“Hom hates Patpong. She has a long list of hates, which, fortunately for her, is usually forgotten, folded tightly and tucked out of sight, but Patpong is different. If she had her way, a two-story wall of filthy water would churn through it, smashing the bars as though they were cardboard, picking up the customers and the pimps and the police and sweeping their corpses all the way to the Chao Phraya River where they would be carried out to the broad emptiness of the Gulf. No cremation, no funeral, no rites, no mourners, no priests, just howling phi tai hong, ghost-souls severed abruptly from their bodies, raging and weeping eternally as they fight against the winds that scour the surface of the sea.

But not the girls. The girls don’t deserve that.

She shakes her head to focus herself and takes a few steps down the sidewalk in the direction of the bar she’s been told to watch. Instantly she realizes that her scraped knee has stiffened. Still walking, she looks down at it, half-expecting to be able to see the stiffness surrounding it, like the ghost of the cast she wore years ago when she broke her foot and she still lived in a world that had doctors in it. At that moment someone throws open a swinging door directly in front of her, and she walks into it, banging the top of her head in a starry burst of pain. She freezes for a moment, waiting to see whether she’s going to fall down, and by the time she realizes that she won’t, she’s lost her purpose. Idly, with one hand pressed to her head, she lets her gaze sweep over a slow tide of people in the street until her vision is snagged by a glimpse of white.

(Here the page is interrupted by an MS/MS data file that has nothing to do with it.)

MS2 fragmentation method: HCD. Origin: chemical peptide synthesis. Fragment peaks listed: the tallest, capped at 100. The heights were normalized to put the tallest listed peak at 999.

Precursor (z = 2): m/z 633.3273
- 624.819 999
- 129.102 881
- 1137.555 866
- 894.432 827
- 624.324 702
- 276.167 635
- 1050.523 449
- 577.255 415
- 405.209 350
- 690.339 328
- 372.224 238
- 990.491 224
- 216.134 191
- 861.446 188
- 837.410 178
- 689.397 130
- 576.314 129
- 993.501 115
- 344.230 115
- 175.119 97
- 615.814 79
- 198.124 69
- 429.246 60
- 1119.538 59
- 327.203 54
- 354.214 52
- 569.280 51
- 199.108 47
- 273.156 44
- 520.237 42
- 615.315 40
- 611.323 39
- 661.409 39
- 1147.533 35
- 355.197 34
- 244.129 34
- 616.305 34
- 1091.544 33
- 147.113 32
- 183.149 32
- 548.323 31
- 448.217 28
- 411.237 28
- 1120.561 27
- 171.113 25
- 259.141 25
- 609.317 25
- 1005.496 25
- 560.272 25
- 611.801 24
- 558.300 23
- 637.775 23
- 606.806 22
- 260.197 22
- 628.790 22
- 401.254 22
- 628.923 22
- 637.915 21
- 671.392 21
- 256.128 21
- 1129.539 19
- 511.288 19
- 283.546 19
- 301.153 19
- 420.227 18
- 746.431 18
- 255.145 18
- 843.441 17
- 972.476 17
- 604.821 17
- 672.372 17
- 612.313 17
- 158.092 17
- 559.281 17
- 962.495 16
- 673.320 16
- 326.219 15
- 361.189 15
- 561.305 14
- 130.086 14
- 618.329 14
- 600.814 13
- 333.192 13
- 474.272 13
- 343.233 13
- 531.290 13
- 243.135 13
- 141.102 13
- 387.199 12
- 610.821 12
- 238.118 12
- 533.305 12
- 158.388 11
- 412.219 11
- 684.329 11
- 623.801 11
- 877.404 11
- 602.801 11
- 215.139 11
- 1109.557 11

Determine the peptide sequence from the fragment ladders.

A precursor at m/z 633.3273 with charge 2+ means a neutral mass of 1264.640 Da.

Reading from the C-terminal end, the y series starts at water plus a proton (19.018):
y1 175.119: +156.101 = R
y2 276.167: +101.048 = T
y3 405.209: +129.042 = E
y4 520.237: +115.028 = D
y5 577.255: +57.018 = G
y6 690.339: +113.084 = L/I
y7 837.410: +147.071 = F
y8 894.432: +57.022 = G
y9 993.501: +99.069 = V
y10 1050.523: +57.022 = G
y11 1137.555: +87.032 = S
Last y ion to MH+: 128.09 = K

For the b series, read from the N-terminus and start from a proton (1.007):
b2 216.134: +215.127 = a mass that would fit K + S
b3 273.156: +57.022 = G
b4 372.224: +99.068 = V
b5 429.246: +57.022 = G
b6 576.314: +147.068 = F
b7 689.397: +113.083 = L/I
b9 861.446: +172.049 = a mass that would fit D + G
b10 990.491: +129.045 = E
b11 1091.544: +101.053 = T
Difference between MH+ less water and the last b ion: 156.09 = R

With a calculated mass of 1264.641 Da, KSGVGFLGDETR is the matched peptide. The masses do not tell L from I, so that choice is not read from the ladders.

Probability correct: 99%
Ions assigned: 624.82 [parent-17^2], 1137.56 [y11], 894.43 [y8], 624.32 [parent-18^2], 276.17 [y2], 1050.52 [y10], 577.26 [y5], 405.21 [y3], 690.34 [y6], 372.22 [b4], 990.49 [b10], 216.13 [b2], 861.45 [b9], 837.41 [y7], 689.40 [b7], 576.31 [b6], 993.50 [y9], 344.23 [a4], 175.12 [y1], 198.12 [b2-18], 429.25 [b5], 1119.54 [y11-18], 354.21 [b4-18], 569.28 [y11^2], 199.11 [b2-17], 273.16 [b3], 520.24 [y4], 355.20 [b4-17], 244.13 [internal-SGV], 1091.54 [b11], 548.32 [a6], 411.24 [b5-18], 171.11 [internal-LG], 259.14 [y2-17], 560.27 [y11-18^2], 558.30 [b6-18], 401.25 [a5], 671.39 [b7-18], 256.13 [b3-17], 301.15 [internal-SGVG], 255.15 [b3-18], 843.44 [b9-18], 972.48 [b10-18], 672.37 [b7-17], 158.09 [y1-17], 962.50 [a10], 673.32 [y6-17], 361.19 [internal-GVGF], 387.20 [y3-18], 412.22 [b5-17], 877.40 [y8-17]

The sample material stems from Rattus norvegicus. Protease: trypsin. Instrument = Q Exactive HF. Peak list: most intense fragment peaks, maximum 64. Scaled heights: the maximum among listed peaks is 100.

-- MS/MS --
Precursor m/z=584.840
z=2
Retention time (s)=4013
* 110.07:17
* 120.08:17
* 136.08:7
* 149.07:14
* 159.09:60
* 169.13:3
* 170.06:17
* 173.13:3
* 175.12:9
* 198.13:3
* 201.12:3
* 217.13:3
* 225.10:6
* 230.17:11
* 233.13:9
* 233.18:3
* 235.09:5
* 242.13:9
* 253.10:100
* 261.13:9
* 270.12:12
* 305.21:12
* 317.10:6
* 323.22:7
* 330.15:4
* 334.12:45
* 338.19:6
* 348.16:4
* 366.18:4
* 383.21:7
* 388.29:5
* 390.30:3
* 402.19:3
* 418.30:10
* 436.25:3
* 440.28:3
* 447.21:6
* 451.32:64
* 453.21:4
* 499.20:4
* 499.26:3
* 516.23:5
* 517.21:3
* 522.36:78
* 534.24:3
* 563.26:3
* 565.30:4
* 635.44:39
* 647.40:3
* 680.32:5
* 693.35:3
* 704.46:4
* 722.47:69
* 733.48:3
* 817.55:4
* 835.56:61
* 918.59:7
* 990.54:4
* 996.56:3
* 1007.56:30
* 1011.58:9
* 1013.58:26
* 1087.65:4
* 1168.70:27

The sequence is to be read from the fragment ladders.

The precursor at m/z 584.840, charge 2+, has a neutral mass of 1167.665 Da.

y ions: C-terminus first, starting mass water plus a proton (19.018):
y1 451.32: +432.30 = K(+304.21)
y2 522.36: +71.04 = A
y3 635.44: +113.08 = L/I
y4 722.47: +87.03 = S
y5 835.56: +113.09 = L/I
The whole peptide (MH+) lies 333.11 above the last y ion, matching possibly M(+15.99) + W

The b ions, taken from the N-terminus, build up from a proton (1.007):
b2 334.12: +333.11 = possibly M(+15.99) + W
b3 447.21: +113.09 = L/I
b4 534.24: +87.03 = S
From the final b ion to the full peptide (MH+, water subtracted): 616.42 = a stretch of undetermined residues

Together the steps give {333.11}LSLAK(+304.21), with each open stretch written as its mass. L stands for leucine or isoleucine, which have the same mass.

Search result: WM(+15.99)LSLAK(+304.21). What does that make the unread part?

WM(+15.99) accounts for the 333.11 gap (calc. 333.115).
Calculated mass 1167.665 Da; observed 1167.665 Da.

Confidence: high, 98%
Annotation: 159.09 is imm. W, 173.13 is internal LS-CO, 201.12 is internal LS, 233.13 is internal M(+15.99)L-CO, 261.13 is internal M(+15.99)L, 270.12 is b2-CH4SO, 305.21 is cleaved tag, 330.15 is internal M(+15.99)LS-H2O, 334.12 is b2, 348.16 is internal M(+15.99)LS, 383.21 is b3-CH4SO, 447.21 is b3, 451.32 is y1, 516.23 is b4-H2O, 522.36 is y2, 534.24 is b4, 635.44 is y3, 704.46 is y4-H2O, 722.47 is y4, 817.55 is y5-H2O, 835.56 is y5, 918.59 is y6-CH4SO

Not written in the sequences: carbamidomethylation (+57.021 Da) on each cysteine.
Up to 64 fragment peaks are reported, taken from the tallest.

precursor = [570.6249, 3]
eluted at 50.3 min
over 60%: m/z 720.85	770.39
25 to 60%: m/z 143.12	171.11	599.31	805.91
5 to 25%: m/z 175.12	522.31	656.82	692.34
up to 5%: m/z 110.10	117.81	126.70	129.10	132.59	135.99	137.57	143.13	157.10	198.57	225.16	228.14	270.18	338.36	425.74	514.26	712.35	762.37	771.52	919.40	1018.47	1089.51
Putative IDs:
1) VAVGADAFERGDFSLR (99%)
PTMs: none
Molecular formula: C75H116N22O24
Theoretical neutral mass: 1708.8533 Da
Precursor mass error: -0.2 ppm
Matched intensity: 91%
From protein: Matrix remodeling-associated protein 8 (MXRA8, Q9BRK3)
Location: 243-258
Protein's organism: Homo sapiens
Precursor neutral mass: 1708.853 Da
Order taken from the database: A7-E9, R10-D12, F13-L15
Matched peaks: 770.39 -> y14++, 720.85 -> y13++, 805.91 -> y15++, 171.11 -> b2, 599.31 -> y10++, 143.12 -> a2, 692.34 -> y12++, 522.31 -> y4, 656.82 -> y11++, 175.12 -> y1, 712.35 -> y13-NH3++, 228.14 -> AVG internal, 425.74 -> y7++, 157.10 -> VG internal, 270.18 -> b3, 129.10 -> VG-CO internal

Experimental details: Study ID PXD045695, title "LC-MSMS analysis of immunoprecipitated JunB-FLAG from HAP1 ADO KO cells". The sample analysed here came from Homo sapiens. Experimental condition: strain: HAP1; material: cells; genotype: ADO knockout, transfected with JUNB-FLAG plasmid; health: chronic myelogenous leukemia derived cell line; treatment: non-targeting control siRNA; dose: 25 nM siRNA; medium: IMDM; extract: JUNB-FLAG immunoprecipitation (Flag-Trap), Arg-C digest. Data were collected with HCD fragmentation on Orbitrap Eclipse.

A smile.

Smiles, she sees, are going off here and there in the crowd, like struck matches. She’s watched this procession often enough by now to know that the smiles belong to the women from the bars. As they’re towed along by their customers they gaze at nothing, or at the people coming in their direction, until the man they’re with looks down at them, and then they smile. She feels herself smile; the same absolutely meaningless smile the tall, slender woman is giving the short, tubby man who’s hauling her toward the waiting taxis. The smile is the one called yim mai ork, forced and without any spark of happiness or pleasure behind it. The young woman knows, and so does Hom, that the farang won’t see through it; to a farang, a smile is a smile. A little farther away, a younger girl, probably new to the bars, offers her suddenly attentive customer a yim sao, the smile that masks sadness. That’s the smile Hom is most familiar with; she can feel its muscle memory in her own face. Her destination forgotten for the moment, she searches for her favorite of the smiles, the one that makes her feel kinship with all these sad, beautiful girls: the yim yae-yae, the smile someone assumes when she’s facing something hopeless and is determined to make the best of it, no matter what. There it is, on the face of the woman who’s trying to match her steps to a drunken man’s stagger.

She can feel her own smile broaden as she watches the man stumble and go down on one knee and then put both hands down to grope for his glasses. By the time he looks up again his companion for the evening has melted into the crowd.”